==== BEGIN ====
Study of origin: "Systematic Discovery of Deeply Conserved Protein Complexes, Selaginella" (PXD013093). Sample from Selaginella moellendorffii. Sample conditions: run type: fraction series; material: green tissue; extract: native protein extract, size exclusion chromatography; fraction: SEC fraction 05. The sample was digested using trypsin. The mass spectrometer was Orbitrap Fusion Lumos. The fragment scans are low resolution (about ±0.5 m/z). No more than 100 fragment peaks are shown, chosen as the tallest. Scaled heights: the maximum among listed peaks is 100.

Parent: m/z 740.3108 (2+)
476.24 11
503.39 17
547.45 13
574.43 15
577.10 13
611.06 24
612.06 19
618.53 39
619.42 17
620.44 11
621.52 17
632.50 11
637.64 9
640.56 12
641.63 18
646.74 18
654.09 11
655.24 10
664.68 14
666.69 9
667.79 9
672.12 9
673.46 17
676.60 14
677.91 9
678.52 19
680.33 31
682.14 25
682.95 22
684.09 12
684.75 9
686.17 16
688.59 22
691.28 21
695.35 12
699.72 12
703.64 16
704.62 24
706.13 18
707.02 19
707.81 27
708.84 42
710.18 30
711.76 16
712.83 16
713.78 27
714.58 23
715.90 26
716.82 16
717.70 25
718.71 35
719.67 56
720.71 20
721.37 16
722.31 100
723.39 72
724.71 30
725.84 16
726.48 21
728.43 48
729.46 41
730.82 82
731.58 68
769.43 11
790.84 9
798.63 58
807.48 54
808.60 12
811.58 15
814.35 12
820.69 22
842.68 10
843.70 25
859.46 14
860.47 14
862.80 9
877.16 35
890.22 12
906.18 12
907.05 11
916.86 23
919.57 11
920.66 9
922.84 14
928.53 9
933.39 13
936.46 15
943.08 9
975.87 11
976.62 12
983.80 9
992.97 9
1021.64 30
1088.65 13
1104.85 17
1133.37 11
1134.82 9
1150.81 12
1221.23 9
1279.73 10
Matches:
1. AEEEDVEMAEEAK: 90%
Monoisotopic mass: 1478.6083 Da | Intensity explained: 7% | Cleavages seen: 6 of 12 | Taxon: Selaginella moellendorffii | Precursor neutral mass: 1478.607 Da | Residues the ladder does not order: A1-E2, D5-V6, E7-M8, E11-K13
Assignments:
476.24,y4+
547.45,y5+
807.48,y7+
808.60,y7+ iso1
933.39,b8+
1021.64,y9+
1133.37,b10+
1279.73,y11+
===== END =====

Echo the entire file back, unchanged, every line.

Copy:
Study of origin: "Systematic Discovery of Deeply Conserved Protein Complexes, Selaginella" (PXD013093). Sample from Selaginella moellendorffii. Sample conditions: run type: fraction series; material: green tissue; extract: native protein extract, size exclusion chromatography; fraction: SEC fraction 05. The sample was digested using trypsin. The mass spectrometer was Orbitrap Fusion Lumos. The fragment scans are low resolution (about ±0.5 m/z). No more than 100 fragment peaks are shown, chosen as the tallest. Scaled heights: the maximum among listed peaks is 100.

Parent: m/z 740.3108 (2+)
476.24 11
503.39 17
547.45 13
574.43 15
577.10 13
611.06 24
612.06 19
618.53 39
619.42 17
620.44 11
621.52 17
632.50 11
637.64 9
640.56 12
641.63 18
646.74 18
654.09 11
655.24 10
664.68 14
666.69 9
667.79 9
672.12 9
673.46 17
676.60 14
677.91 9
678.52 19
680.33 31
682.14 25
682.95 22
684.09 12
684.75 9
686.17 16
688.59 22
691.28 21
695.35 12
699.72 12
703.64 16
704.62 24
706.13 18
707.02 19
707.81 27
708.84 42
710.18 30
711.76 16
712.83 16
713.78 27
714.58 23
715.90 26
716.82 16
717.70 25
718.71 35
719.67 56
720.71 20
721.37 16
722.31 100
723.39 72
724.71 30
725.84 16
726.48 21
728.43 48
729.46 41
730.82 82
731.58 68
769.43 11
790.84 9
798.63 58
807.48 54
808.60 12
811.58 15
814.35 12
820.69 22
842.68 10
843.70 25
859.46 14
860.47 14
862.80 9
877.16 35
890.22 12
906.18 12
907.05 11
916.86 23
919.57 11
920.66 9
922.84 14
928.53 9
933.39 13
936.46 15
943.08 9
975.87 11
976.62 12
983.80 9
992.97 9
1021.64 30
1088.65 13
1104.85 17
1133.37 11
1134.82 9
1150.81 12
1221.23 9
1279.73 10
Matches:
1. AEEEDVEMAEEAK: 90%
Monoisotopic mass: 1478.6083 Da | Intensity explained: 7% | Cleavages seen: 6 of 12 | Taxon: Selaginella moellendorffii | Precursor neutral mass: 1478.607 Da | Residues the ladder does not order: A1-E2, D5-V6, E7-M8, E11-K13
Assignments:
476.24,y4+
547.45,y5+
807.48,y7+
808.60,y7+ iso1
933.39,b8+
1021.64,y9+
1133.37,b10+
1279.73,y11+